Health-case businesses will be able to get government-funded training in order to boost their cyber-security and protect sensitive data, the UK government announced on Thursday.
Matt Warman, the minister of digital, culture, media and sport, announced the 500,000-pound ($650,000) initiative as part of this year's annual London Tech Week.
Hackers "frequently target organizations in order to collect bulk personal information, intellectual property and intelligence that aligns with national priorities," the NCSC and CISA advisory stated.
The new initiative will provide small and medium-sized businesses, such as medical suppliers and primary care providers, with cyber-security training, including how to keeping devices up to date and use firewalls properly. They can also receive help to identify vulnerabilities in their IT systems.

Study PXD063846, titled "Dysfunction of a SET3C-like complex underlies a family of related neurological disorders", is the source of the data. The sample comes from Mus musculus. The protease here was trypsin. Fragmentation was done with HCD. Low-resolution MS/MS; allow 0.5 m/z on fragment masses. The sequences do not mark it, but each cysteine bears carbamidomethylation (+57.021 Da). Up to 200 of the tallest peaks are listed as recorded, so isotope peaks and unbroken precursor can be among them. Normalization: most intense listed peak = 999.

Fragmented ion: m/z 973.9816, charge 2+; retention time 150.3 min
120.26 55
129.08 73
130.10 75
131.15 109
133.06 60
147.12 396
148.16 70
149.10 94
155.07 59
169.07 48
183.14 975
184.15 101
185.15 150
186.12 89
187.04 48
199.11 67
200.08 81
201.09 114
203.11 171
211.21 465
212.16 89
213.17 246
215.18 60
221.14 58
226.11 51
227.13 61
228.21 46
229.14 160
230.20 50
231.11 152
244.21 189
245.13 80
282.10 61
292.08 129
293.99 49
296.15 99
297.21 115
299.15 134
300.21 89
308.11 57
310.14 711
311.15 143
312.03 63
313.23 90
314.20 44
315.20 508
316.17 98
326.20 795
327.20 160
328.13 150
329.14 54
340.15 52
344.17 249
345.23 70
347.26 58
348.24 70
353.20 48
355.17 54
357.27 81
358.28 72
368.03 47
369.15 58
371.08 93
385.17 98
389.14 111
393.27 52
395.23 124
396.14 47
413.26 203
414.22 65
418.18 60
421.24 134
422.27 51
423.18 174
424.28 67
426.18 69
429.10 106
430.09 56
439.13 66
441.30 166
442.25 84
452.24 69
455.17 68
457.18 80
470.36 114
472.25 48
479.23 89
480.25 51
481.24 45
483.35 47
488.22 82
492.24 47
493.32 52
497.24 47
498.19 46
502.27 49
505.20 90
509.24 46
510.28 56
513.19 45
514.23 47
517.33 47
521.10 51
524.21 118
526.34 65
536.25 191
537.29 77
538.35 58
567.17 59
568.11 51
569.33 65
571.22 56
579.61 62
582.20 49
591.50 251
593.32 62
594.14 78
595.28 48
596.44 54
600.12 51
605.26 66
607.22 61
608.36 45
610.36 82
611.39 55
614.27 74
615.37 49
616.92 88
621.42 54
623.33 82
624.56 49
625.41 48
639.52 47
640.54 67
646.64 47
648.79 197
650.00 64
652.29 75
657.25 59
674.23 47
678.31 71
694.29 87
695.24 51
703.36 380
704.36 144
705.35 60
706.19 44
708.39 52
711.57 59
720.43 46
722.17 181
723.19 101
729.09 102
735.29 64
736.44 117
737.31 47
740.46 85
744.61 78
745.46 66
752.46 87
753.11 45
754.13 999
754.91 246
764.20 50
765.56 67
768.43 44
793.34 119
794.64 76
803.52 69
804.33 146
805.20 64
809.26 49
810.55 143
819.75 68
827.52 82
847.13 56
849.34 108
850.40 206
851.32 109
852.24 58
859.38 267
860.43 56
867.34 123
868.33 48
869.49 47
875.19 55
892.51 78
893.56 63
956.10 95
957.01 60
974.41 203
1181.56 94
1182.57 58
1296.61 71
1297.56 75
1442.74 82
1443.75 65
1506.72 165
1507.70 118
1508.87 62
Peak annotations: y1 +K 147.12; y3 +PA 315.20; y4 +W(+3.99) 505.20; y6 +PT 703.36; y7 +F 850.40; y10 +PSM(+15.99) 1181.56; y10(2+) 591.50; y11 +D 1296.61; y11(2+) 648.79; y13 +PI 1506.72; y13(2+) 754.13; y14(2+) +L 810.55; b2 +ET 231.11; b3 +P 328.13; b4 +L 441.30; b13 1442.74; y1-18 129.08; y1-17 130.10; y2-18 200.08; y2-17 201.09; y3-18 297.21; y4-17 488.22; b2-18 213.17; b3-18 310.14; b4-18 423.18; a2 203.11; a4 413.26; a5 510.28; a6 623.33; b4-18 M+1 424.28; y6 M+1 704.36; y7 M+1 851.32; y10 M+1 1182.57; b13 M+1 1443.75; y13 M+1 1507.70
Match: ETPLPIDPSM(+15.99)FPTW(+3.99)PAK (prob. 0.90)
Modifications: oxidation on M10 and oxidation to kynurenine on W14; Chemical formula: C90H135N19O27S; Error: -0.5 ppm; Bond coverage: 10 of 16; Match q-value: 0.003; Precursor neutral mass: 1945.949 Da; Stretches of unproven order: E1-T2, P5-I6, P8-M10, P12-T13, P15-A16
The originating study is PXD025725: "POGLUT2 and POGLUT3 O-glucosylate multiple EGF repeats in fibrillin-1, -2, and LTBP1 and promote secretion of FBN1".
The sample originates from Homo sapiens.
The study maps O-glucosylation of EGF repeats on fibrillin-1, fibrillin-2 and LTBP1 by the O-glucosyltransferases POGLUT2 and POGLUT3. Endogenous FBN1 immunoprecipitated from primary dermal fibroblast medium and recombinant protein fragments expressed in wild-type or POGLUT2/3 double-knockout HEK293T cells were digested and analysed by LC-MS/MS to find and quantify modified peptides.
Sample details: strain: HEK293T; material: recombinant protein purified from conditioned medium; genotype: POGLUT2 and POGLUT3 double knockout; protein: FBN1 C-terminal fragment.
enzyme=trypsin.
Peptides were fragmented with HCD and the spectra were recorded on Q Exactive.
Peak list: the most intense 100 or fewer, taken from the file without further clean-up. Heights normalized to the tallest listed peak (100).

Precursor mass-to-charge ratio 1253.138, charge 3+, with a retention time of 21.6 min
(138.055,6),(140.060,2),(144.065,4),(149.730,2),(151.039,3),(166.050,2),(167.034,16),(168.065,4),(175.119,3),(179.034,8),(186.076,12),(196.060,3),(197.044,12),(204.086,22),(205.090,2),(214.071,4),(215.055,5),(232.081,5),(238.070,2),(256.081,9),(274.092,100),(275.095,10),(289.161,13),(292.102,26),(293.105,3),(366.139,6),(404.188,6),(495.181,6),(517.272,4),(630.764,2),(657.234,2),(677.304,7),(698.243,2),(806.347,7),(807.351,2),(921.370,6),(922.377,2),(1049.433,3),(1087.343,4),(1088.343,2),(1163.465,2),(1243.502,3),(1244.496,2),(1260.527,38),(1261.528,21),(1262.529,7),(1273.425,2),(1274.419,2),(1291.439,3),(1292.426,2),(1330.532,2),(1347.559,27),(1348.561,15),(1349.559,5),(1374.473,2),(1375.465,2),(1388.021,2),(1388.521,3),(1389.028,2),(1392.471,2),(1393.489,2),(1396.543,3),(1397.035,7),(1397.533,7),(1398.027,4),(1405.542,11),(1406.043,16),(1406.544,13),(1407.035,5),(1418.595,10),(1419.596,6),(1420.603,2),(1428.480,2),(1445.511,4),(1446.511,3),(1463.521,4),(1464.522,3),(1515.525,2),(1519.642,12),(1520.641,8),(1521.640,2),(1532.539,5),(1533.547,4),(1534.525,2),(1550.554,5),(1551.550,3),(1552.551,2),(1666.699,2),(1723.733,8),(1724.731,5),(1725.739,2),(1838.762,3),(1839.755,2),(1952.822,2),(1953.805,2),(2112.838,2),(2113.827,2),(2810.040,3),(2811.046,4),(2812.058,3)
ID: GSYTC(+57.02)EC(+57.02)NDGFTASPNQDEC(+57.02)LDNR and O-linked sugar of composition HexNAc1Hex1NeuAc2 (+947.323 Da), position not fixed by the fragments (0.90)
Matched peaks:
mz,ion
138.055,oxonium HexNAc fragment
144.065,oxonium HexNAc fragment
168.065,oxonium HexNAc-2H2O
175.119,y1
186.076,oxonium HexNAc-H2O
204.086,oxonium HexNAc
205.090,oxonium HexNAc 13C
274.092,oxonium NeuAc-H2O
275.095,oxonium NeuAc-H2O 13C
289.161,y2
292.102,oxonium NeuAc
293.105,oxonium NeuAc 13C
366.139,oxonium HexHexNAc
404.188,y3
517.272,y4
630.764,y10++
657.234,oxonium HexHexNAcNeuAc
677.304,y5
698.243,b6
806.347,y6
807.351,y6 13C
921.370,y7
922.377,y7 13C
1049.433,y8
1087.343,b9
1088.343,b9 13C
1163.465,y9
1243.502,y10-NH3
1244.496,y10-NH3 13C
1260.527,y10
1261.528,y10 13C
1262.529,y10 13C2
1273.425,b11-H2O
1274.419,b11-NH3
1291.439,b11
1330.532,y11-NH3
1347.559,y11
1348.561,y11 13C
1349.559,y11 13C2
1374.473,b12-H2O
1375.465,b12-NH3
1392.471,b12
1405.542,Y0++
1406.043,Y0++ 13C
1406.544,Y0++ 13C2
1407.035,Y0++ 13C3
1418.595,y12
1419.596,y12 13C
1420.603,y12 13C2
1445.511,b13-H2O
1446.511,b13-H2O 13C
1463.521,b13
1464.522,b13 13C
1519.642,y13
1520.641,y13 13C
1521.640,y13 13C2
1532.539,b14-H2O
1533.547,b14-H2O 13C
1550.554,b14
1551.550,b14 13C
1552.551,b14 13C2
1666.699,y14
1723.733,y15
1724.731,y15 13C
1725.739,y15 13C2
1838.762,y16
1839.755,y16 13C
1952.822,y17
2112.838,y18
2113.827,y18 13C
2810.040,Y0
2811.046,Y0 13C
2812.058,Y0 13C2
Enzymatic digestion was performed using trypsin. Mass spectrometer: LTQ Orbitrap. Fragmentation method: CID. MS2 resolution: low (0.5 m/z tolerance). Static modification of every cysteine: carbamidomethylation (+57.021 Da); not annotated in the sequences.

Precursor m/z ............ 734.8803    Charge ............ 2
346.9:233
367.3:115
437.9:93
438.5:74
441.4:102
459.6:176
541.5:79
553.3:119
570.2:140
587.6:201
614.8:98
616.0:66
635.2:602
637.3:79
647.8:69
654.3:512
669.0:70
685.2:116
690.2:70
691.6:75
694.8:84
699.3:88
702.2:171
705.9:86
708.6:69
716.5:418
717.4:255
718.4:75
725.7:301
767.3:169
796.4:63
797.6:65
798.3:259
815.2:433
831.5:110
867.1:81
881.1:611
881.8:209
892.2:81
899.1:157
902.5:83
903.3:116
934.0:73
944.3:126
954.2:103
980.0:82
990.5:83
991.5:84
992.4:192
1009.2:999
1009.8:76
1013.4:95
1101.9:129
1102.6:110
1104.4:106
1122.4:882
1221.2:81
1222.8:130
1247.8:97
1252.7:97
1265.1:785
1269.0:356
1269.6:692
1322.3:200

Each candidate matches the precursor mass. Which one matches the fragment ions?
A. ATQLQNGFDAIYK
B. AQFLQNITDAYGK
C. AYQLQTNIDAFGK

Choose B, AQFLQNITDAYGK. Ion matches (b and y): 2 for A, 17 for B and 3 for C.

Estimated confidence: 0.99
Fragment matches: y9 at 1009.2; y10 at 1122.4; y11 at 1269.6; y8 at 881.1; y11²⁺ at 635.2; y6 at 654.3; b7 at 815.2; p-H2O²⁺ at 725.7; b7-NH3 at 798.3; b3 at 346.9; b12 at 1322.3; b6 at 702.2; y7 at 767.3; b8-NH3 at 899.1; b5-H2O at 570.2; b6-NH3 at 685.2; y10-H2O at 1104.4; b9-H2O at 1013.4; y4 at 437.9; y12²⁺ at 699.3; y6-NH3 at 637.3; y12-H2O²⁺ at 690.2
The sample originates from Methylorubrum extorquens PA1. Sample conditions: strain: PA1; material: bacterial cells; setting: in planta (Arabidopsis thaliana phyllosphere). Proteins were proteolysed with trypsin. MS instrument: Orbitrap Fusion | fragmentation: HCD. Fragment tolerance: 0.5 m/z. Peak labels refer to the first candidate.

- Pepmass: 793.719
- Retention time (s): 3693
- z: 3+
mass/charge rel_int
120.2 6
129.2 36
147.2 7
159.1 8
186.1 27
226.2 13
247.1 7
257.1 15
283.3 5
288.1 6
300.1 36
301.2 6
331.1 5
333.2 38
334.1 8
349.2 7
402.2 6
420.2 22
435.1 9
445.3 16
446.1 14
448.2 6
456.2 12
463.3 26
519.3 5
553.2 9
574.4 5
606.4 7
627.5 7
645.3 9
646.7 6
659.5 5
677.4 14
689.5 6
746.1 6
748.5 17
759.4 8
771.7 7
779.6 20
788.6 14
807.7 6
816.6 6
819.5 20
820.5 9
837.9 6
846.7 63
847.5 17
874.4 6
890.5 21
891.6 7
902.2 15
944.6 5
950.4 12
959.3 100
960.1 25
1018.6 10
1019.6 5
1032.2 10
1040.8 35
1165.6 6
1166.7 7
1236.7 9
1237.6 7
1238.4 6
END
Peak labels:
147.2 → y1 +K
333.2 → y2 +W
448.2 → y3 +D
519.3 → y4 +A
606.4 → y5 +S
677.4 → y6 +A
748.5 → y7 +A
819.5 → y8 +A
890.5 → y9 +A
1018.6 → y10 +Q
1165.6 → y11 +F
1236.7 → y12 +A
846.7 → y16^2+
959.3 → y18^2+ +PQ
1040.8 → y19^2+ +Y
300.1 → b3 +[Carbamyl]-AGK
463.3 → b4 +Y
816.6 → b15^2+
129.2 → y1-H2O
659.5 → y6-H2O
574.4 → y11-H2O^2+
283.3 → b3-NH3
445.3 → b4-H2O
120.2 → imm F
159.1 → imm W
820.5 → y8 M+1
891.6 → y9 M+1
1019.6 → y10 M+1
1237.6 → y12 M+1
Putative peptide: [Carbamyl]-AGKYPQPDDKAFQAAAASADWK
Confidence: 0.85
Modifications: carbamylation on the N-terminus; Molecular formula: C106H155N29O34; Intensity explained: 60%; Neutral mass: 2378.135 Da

The training aims to help the businesses qualify for accreditation from the government’s Cyber Essentials certification program.
Paul Chichester, director of operations at NCSC, said protecting health-care had been the agency's "top priority" during the CCP virus pandemic. The initiative is one of the "excellent" ways for organizations to "ensure they have fundamental security protections in place, even in the most challenging of times," he said.